Rethinking Realistic Wireless Network Mobility: Model and Trust

Rethinking Realistic Wireless Network Mobility: Model and Trust

Lu Yan (University of Hertfordshire, UK)
DOI: 10.4018/978-1-61350-101-6.ch705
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Abstract

With recent advances of wireless ad hoc networking, especially opportunistic forwarding and cognitive radio, there is an increasing concern that existing mobility models are insufficient to represent network mobility in real world settings. In this chapter, the author discusses his proposal for a more realistic mobility model which captures key features of human movements in pervasive markets. His findings lead to a non-traditional mobility model which can be used to reconstruct the statistical patterns commonly observed in the literature, and facilitate the study of mobile communication and software engineering design problems under the context of pervasive computing for markets.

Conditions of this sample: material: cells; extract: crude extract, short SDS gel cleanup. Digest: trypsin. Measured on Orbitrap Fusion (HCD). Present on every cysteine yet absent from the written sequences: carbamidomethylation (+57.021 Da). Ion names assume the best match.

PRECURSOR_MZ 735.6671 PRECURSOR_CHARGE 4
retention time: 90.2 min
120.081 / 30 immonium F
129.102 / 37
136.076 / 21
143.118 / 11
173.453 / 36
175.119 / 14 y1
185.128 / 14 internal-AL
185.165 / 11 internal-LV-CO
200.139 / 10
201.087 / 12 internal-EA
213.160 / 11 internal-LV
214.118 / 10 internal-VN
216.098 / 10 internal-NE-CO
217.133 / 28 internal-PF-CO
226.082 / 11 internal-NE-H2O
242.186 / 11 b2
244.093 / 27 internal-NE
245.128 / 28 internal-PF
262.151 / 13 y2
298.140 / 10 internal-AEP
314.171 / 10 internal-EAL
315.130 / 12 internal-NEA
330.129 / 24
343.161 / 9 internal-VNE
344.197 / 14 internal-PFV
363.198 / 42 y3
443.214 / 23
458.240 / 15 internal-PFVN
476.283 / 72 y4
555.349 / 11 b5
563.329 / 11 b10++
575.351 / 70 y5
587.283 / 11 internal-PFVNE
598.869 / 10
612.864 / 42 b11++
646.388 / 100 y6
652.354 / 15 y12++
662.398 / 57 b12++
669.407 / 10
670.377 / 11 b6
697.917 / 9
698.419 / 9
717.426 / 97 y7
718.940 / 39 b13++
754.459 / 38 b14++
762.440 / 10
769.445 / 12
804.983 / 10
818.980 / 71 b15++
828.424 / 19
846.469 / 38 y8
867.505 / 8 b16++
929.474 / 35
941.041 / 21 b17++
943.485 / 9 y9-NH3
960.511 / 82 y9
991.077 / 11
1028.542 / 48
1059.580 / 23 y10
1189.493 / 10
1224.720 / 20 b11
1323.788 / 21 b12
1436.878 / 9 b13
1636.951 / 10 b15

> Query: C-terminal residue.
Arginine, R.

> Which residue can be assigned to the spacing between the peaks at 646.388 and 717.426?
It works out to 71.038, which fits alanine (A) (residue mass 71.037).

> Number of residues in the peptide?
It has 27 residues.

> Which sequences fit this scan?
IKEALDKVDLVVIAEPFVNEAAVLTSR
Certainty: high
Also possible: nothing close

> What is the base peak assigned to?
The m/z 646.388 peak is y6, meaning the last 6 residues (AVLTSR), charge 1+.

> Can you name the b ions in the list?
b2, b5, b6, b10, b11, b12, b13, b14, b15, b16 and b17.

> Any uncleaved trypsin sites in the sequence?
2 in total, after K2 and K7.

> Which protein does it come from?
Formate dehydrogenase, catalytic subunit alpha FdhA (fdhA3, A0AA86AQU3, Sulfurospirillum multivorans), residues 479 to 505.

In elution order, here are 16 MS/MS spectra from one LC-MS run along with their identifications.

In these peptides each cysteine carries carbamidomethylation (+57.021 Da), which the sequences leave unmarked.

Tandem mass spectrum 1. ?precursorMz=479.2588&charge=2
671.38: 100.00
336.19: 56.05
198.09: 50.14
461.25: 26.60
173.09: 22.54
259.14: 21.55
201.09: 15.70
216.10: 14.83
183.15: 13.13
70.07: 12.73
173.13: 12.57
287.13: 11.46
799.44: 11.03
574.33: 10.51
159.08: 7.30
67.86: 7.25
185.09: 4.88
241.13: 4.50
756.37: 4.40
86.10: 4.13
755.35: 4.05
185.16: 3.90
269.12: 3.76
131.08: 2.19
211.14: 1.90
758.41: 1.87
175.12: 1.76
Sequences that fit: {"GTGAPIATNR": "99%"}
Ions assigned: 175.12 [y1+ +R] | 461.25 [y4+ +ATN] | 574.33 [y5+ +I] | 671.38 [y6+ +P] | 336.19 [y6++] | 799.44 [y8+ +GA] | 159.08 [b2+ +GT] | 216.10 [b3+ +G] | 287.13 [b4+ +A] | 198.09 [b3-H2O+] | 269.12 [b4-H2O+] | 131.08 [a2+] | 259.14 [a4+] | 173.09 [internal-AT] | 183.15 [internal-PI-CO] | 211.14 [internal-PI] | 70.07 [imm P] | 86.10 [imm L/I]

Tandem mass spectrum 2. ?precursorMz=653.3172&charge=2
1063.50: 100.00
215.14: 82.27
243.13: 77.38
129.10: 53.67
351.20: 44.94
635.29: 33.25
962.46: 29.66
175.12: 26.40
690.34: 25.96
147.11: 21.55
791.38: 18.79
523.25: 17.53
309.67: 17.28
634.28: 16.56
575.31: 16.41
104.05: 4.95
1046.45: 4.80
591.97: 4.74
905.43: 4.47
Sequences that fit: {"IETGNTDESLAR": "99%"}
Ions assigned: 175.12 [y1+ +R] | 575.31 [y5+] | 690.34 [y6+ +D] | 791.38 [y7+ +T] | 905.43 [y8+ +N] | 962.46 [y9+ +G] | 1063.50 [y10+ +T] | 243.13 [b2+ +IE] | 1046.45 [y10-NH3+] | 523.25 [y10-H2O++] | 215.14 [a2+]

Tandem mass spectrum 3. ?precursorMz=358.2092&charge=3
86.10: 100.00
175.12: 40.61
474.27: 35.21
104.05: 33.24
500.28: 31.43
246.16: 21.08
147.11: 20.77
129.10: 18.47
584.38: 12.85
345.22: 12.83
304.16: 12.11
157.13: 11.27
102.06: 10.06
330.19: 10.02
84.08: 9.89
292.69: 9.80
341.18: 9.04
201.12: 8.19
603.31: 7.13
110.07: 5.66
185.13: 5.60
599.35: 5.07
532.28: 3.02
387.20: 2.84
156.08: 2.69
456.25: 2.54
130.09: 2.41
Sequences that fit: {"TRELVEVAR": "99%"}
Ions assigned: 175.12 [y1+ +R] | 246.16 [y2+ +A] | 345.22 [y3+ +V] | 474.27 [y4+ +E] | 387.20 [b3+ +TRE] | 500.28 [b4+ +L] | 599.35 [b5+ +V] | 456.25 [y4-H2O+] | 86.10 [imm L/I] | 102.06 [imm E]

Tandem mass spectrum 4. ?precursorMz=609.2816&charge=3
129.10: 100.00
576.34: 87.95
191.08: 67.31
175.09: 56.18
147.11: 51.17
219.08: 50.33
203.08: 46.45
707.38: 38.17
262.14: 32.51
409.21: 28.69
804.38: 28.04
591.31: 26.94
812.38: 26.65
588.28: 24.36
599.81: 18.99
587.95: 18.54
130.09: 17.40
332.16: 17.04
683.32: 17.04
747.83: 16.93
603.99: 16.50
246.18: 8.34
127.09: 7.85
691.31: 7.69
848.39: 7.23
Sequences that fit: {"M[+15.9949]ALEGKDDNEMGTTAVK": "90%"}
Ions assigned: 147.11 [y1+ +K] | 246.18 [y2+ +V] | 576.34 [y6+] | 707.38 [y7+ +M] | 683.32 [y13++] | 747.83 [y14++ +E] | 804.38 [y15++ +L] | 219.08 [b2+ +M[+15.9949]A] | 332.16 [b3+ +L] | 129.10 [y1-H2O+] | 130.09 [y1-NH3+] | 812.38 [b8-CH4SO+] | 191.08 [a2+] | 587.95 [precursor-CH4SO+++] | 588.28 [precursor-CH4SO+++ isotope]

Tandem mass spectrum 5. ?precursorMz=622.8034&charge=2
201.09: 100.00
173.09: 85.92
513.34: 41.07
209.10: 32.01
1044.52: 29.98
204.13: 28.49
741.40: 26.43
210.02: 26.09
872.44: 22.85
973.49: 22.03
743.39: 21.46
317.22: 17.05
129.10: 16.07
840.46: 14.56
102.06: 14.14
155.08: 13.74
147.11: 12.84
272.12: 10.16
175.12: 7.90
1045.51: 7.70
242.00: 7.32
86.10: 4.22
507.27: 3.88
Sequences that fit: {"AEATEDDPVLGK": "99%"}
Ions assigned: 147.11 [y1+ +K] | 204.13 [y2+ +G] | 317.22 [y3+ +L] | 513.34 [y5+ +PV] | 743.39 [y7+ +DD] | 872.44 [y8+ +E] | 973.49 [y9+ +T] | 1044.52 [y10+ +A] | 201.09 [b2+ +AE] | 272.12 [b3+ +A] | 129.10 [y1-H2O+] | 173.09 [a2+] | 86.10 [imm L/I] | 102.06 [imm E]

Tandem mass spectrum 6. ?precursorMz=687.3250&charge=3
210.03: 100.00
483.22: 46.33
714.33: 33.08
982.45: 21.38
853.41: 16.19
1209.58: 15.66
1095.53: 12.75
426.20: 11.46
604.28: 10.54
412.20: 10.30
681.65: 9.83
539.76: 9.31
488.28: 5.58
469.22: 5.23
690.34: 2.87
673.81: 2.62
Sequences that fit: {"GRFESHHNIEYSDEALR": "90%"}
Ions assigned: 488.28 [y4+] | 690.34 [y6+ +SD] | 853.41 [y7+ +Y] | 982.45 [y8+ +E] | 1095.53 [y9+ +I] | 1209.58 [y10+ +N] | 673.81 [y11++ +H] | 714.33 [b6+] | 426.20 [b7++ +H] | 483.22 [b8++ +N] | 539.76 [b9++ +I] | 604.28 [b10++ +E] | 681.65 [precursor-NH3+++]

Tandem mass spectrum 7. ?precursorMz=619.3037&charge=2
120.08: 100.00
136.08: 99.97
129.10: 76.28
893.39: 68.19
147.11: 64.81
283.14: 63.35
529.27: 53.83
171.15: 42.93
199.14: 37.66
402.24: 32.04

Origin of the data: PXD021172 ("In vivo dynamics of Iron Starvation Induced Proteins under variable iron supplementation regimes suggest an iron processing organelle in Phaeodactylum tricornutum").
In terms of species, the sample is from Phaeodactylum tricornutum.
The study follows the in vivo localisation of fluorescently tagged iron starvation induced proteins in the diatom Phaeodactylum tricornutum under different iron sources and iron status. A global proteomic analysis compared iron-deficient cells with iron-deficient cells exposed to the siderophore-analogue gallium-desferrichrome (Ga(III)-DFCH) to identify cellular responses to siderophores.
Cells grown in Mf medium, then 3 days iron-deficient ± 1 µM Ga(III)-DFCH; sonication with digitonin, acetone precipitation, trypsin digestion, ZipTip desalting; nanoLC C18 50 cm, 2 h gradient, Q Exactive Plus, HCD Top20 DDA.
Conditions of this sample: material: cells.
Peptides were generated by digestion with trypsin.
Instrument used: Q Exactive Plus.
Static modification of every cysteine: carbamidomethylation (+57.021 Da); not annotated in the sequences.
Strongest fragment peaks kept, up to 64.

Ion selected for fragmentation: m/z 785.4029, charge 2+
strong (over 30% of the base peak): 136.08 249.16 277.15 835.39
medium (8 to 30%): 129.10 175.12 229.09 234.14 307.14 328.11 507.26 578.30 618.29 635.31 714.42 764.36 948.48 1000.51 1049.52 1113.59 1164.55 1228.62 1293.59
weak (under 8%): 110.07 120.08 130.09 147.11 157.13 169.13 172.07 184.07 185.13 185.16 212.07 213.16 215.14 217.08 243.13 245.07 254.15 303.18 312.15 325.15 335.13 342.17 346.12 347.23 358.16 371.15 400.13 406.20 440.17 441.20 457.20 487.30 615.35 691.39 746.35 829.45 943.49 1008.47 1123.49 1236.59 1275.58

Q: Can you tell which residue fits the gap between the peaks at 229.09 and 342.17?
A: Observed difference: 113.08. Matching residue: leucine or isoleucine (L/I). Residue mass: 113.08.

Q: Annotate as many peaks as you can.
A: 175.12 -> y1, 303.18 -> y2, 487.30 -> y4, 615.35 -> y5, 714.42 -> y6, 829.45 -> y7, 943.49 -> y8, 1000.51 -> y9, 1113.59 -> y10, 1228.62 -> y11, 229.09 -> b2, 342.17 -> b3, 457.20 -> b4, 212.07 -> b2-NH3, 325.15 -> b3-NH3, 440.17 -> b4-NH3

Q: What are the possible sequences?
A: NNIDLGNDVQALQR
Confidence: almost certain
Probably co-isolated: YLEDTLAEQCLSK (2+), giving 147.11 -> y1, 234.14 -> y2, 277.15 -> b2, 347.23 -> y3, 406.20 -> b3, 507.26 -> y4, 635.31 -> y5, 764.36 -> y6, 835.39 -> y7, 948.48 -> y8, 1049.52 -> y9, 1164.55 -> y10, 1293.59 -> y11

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Data Collection

Camden market was chosen for collecting user mobility traces. Camden market is a large craft and clothing market in Camden town and the fourth most popular visitor attraction in London, attracting approximately 100,000 people each weekend (Wikipedia, n.d.). HP GPS rx5730 handheld receiver is used for data collection, with a position accuracy of better than 3 meters most of the time. Users were supposed to keep the GPS receiver with them for as much of their visiting time as possible, with most carrying the GPS receiver in pockets. Occasionally, tracking information has discontinuity mainly when users move inside the indoor part of Camden market where GPS signals cannot be received.

The GPS receiver takes reading of the user’s position every second and records it into a trace log. The trace log contains at least the following data:

Latitude;Longitude;Altitude;Speed;Date;Heading(1)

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